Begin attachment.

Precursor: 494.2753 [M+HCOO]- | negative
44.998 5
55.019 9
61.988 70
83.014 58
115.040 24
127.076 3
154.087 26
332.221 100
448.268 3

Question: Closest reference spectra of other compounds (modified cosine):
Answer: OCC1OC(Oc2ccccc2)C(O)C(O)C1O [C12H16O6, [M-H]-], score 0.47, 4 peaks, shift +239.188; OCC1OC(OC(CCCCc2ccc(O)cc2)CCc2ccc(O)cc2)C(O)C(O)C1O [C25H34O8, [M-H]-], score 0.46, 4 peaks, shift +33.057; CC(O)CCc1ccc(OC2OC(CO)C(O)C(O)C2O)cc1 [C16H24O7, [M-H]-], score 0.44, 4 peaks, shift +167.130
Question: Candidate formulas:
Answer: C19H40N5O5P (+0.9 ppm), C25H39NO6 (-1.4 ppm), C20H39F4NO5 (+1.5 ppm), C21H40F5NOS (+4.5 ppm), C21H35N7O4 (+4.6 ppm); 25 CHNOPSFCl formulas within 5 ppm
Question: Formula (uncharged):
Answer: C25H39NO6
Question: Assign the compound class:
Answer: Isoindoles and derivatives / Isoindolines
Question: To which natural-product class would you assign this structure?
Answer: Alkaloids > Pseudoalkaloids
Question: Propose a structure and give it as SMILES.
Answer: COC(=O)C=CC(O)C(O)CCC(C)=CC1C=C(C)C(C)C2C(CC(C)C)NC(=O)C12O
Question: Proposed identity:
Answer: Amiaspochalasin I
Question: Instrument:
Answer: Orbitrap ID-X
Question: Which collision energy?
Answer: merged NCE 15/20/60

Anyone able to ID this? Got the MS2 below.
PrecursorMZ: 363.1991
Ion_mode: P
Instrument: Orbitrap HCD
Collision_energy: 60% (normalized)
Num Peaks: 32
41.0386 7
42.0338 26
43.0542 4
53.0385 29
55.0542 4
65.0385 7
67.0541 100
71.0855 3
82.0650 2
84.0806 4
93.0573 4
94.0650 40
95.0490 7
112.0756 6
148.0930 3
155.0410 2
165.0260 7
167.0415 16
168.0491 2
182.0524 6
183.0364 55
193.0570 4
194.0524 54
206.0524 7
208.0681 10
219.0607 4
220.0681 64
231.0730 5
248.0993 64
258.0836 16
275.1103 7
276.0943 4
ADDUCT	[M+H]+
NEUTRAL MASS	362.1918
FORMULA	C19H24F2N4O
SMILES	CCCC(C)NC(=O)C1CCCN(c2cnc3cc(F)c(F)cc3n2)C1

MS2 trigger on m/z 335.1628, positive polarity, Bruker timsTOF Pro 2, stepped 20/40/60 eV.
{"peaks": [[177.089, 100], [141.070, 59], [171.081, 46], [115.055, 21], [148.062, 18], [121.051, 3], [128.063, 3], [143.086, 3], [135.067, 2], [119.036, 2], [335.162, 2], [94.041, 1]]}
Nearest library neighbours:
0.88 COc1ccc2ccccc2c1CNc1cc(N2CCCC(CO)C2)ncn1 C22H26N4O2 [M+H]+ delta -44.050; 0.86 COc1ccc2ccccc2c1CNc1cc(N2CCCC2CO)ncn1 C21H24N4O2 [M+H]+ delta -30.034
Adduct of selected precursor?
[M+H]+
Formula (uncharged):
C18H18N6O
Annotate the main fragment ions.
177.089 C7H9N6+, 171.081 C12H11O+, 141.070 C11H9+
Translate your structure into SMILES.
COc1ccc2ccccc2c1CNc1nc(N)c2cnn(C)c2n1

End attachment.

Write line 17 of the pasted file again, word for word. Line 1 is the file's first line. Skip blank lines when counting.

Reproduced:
Question: Assign the compound class: